Value

A list of principle components/singular vectors (may be incomplete depending on options selected), and of the eigenvalues/singular values.

Author(s)

Nicholas Cooper

`get.big.matrix`, `PC.correct`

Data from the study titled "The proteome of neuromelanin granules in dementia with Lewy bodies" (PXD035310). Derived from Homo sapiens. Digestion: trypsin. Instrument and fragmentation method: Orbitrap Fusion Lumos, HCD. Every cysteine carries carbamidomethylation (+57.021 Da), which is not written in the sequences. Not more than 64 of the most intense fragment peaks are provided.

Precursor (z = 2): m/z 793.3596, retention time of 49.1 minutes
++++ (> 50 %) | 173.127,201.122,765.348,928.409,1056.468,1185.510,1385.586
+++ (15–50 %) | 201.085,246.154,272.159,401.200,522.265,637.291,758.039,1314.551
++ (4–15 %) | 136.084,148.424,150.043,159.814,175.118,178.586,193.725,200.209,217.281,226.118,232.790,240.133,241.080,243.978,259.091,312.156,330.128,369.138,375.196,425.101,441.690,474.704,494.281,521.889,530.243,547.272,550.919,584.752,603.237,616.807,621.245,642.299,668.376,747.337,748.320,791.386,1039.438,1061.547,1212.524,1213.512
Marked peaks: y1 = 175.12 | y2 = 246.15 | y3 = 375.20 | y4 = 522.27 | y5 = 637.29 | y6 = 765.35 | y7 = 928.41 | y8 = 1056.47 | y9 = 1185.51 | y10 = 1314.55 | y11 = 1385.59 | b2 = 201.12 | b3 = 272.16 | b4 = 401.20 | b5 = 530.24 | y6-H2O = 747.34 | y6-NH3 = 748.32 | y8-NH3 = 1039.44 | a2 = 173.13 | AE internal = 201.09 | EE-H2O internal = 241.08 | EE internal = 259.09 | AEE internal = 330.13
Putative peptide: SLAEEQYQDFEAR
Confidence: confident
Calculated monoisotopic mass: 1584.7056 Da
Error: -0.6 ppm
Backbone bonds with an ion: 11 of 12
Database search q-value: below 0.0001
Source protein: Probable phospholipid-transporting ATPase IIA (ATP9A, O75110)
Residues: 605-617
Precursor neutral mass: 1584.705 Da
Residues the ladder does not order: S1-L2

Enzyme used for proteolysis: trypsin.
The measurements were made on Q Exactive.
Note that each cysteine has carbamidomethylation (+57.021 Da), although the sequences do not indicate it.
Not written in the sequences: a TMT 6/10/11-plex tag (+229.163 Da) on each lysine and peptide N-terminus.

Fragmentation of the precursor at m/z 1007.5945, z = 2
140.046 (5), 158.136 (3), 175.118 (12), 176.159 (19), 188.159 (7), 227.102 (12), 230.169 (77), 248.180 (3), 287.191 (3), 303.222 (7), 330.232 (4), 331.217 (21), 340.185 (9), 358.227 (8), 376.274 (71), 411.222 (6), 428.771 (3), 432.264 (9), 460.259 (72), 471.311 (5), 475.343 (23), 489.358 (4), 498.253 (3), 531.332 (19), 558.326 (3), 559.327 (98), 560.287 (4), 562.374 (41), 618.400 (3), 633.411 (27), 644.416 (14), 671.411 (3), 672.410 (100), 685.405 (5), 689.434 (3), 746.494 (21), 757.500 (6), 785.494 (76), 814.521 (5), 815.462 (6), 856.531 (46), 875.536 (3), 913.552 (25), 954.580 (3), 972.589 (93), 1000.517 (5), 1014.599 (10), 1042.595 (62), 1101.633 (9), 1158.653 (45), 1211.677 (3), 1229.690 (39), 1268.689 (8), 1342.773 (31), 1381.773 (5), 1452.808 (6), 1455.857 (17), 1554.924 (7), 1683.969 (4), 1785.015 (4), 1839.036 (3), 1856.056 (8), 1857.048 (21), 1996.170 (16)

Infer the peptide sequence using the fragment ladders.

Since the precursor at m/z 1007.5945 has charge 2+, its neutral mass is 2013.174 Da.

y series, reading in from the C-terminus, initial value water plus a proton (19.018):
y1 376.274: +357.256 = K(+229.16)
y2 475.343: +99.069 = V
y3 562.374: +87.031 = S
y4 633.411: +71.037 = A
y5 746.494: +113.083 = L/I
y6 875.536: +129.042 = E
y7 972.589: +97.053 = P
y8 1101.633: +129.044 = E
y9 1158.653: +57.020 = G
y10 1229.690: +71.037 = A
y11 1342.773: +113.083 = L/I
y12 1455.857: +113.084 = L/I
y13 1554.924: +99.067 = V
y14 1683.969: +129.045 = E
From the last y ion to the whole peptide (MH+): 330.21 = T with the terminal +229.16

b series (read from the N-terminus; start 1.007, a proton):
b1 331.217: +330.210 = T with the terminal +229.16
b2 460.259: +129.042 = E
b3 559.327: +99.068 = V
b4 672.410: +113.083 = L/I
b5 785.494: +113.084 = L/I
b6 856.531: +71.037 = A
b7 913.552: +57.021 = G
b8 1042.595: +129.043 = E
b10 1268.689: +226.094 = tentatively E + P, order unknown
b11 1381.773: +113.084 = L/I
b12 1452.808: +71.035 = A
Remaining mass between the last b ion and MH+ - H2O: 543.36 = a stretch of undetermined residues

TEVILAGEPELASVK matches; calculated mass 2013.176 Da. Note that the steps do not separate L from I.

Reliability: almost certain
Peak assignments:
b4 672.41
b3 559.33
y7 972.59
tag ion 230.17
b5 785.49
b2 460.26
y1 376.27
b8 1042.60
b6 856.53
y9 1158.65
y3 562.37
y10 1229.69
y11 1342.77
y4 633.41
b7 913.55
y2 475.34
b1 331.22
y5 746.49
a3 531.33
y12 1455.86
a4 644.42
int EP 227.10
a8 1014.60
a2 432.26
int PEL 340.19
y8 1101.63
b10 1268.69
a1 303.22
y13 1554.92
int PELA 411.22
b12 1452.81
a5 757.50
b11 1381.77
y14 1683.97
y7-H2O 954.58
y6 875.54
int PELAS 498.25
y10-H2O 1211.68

``` 1 2 3 4 5 6 7 8 9 10 11 12 13 14 15 16 17 18 19 20 21 22 23 24 25 26 27 28 29 30 31 32 33 34 35 36 37 38 39 40 41 42 43 44 45 46 47 48 49 50 51 52 53 54 55 56 57 58 59 60 61 62 63 64 65 66 67 68 69 70 71``` ```# create an example matrix and its transpose min.dim <- 200; nvar <- 500; subset.size <- 50 mat <- matrix(rnorm(min.dim*nvar),ncol=min.dim) prv.large(mat) t.mat <- t(mat) # create two alternative covariance matrices MMs <- t.mat %*% mat MsM <- mat %*% t.mat # run singular value decomposition pca <- svd(mat) D <- pca\$d # singular values (=sqrt(eigenvalues)) V <- pca\$v # right singular vector U <- pca\$u # left singular vector sig <- mat-mat; diag(sig) <- D; MMs2 <- V %*% (t(sig) %*% sig) %*% t(V) sig <- t.mat-t.mat; diag(sig) <- D; MsM2 <- U %*% (sig %*% t(sig)) %*% t(U) # show that the covariance matrices are equal to the functions of # the left and right singular vectors prv(MMs,MsM); prv(MMs2,MsM2) pr <- princomp(mat) # PCA using eigendecomposition of cov matrix L <- matrix(rep(0,40000),ncol=200); diag(L) <- pr[[1]]^2 # eigenvalues as diag mat2 <- (pr[[2]]) %*% L %*% solve(pr[[2]]) # = eigenvectors * eigenvalues * inv(eigenvectors) prv.large(cov(mat)); prv.large(mat2) # == COVmat (may be slight tolerance differences) ## Now demonstrate the correlation between SVD and PCA ## # the right singular vector is highly correlated with the pca loadings: median(abs(diag(cor(V,pr[["loadings"]])))) # the left singular vector is highly correlated with the pca scores (eigenvectors): median(abs(diag(cor(U,pr[["scores"]])))) cor(pr\$sdev,D) # the singular values are equivalent to the eigenvalues ## MAIN EXAMPLES ## orig.dir <- getwd(); setwd(tempdir()); # move to temporary dir if(file.exists("testMyBig.bck")) { unlink(c("testMyBig.bck","testMyBig.dsc")) } bmat <- as.big.matrix(mat,backingfile="testMyBig.bck", descriptorfile="testMyBig.dsc", backingpath = getwd()) result <- big.PCA(bmat) #,verbose=TRUE) headl(result) # plot the eigenvalues with a linear fit line and elbow placed at 13 Eigv <- pca.scree.plot(result\$Evalues,M=bmat,elbow=6,printvar=FALSE) rm(bmat) unlink(c("testMyBig.bck","testMyBig.dsc")) ## generate some data with reasonable intercorrelations ## mat2 <- sim.cor(500,200,genr=function(n){ (runif(n)/2+.5) }) bmat2 <- as.big.matrix(mat2,backingfile="testMyBig2.bck", descriptorfile="testMyBig2.dsc", backingpath = getwd()) # calculate PCA on decreasing subset size result2 <- big.PCA(bmat2,thin=FALSE) normal <- result2\$PCs; rm(result2) result3 <- big.PCA(bmat2,thin=TRUE,keep=.5, pref="t1") thinned <- result3\$PCs; rm(result3) result4 <- big.PCA(bmat2,thin=TRUE,keep=.5, pref="t2", how="cor") corred <- result4\$PCs; rm(result4) result5 <- big.PCA(bmat2,thin=TRUE,keep=.5, pref="t3", how="pca") pced <- result5\$PCs; rm(result5) result6 <- big.PCA(bmat2,thin=TRUE,keep=.2, pref="t4") thinner <- result6\$PCs; rm(result6) ## correlate the resulting PCs with the un-thinned PCs cors.thin.with.orig <- apply(cor(normal,thinned),1,max) cors.corred.with.orig <- apply(cor(normal,corred),1,max) cors.pced.with.orig <- apply(cor(normal,pced),1,max) cors.thinner.with.orig <-apply(cor(normal,thinner),1,max) plot(cors.thin.with.orig,type="l",col="red",ylim=c(0,1)) lines(cors.thinner.with.orig,col="orange") lines(cors.corred.with.orig,col="lightblue") lines(cors.pced.with.orig,col="lightgreen") # can see that the first component is highly preserved, # and next components, somewhat preserved; try using different thinning methods rm(bmat2) unlink(c("testMyBig2.bck","testMyBig2.dsc")) setwd(orig.dir) ```